There are now 300 green hydrogen projects under construction worldwide. This fall, seven to 10 public/private hydrogen hubs in various regional locations are set to be chosen by the Department of Energy and given a total of $8.5 billion in subsidies in 2024. Expect this to bid up platinum demand in a new structural way. 

In contrast, South Africa’s electrical grid appears to be heading into another period of crisis. Eskom is facing strikes or much higher labor costs. Last week, Eskom’s former head, Andre de Ruyter, told the government in an affidavit that, in his estimation, the company loses $54 million per month to corruption.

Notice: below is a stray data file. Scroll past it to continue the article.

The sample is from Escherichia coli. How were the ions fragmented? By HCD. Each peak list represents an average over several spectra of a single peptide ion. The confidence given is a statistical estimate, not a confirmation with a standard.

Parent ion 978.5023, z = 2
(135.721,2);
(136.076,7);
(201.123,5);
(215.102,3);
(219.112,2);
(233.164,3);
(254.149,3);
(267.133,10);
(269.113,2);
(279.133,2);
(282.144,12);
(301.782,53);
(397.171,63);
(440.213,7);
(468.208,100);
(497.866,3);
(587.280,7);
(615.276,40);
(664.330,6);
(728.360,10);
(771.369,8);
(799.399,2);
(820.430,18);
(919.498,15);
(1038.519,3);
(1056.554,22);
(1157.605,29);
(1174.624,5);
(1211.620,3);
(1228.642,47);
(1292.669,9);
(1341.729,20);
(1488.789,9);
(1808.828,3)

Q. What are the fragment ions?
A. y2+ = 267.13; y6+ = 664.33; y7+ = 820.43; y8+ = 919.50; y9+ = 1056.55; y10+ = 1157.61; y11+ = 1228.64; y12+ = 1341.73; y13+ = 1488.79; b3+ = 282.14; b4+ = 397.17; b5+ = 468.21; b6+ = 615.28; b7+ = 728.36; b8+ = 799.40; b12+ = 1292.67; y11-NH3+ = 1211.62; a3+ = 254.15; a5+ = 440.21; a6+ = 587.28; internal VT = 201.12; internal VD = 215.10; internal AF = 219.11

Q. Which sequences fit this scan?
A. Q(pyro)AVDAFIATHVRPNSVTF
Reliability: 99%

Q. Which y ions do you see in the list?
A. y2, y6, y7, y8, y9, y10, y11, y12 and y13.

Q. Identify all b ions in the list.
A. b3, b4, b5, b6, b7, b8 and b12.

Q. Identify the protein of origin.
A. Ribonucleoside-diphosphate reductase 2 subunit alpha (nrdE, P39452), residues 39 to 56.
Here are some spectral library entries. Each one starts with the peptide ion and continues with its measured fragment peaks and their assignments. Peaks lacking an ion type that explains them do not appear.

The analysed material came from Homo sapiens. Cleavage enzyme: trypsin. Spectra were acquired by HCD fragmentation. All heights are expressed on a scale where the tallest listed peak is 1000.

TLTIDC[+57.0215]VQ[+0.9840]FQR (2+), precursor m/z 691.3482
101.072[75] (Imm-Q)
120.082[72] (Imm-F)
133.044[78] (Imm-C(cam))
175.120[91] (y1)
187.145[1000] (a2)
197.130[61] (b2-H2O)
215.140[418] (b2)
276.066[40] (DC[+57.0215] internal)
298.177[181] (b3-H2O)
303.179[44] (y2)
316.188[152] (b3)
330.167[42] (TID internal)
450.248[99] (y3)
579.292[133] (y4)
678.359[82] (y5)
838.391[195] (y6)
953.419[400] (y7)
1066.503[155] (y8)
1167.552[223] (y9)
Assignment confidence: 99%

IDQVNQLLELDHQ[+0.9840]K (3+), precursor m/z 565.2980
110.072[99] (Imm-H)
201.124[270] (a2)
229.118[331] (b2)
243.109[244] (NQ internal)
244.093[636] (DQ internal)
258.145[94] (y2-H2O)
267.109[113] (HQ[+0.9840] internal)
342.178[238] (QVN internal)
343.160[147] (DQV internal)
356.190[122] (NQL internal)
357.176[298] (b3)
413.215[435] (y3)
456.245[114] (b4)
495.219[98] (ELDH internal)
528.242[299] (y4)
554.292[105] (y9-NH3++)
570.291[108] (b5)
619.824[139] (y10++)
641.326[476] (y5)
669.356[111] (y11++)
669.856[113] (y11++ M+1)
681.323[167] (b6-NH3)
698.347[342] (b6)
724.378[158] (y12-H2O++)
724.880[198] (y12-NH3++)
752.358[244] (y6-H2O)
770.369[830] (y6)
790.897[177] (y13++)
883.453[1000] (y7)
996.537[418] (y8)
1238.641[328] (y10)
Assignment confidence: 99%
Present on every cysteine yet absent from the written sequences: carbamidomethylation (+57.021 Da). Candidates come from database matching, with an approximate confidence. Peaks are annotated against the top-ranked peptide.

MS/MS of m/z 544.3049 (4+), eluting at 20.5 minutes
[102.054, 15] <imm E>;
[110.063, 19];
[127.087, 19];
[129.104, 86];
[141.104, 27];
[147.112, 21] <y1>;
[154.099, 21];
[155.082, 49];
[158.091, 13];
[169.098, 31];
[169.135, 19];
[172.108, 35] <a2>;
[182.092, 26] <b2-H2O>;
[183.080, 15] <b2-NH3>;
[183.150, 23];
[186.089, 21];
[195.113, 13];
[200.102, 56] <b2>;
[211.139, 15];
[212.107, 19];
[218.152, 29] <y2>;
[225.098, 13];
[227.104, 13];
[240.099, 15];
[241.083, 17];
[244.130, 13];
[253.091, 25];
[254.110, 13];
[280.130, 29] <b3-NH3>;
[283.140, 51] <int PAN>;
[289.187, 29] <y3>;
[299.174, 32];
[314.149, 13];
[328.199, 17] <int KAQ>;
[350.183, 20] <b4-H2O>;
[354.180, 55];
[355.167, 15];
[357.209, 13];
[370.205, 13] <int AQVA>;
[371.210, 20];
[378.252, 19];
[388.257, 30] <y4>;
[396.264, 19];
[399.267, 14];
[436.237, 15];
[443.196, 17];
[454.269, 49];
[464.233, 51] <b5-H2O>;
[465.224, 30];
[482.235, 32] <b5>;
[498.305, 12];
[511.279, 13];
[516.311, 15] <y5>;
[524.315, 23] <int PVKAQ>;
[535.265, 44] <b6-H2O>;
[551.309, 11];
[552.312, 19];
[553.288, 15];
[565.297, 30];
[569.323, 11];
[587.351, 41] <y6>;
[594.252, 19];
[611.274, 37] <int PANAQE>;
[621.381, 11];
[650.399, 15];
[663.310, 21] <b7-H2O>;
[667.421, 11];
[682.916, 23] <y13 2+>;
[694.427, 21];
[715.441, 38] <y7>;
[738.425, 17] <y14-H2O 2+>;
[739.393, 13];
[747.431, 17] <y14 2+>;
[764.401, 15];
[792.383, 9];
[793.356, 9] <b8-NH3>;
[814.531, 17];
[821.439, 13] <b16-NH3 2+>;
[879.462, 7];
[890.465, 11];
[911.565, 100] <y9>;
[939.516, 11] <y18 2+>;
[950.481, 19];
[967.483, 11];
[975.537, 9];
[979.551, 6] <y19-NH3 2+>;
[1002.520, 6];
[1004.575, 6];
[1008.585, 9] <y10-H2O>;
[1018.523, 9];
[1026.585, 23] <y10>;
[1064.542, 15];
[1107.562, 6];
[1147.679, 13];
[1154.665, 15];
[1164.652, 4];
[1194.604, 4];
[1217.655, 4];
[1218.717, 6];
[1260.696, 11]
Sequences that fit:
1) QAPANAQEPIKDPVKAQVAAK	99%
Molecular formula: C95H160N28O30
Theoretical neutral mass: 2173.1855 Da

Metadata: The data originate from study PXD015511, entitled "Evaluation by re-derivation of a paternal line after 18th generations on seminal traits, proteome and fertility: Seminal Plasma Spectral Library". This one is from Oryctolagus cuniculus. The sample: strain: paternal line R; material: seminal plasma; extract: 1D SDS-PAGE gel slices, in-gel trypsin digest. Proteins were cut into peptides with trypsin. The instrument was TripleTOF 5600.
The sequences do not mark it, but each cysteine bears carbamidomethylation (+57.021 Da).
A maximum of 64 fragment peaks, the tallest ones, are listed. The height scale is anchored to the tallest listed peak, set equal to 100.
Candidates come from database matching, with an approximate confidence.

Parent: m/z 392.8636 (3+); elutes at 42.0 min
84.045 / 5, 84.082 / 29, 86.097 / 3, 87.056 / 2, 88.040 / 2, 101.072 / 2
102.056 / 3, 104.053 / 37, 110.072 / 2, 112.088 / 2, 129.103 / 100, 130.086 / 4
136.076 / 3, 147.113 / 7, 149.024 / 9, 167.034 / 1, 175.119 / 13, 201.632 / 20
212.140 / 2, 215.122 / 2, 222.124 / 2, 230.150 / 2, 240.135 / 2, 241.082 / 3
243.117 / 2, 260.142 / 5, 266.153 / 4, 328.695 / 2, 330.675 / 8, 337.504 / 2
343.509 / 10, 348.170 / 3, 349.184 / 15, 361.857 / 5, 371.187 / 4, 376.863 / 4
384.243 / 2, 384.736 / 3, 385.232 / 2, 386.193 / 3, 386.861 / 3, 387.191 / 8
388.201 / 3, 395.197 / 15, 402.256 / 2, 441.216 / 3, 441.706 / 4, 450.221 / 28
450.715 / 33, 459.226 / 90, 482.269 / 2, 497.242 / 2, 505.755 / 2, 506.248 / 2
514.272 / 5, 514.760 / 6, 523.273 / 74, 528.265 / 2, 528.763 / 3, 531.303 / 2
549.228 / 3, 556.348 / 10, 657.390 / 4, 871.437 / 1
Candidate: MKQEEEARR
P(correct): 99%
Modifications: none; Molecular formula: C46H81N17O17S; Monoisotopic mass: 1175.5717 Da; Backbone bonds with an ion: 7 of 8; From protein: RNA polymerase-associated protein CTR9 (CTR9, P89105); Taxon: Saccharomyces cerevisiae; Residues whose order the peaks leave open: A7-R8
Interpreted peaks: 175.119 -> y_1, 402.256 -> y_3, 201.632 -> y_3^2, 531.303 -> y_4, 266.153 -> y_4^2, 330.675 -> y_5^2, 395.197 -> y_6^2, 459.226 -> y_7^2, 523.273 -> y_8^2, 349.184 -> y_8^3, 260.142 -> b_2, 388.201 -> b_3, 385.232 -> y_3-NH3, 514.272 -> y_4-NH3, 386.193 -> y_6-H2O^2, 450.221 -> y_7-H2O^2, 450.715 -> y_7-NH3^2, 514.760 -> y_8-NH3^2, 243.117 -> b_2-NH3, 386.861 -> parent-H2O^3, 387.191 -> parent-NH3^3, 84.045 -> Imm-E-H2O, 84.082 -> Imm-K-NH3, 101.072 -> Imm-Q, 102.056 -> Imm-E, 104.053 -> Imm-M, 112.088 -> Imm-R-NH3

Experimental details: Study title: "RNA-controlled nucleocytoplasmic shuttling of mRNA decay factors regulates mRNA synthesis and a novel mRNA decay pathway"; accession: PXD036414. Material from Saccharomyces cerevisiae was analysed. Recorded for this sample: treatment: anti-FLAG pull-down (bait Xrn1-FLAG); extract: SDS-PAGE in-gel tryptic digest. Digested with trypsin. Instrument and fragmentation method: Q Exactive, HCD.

Two days ago, South Africa’s president ordered 880 army personnel to be stationed at power stations to reduce theft and sabotage at the state-owned utility.  

Hopefully this scrutiny will keep operations limping through the months of June, July and August. Winter is coming in the southern hemisphere and those are the months of peak electrical use.  

Despite a recent peak on April 21, platinum has seen a vigorous bounce since May 4. More importantly, it has just the kind of supply/demand setup that typically drives a long-term rally.   


Sean Daly writes on ETFs, biotech and wealth management. He was educated at Columbia University and has taught international finance, computing and financial risk management at Pace, Tulane and Princeton. Follow him on Twitter (X) via @Sean_Daly_.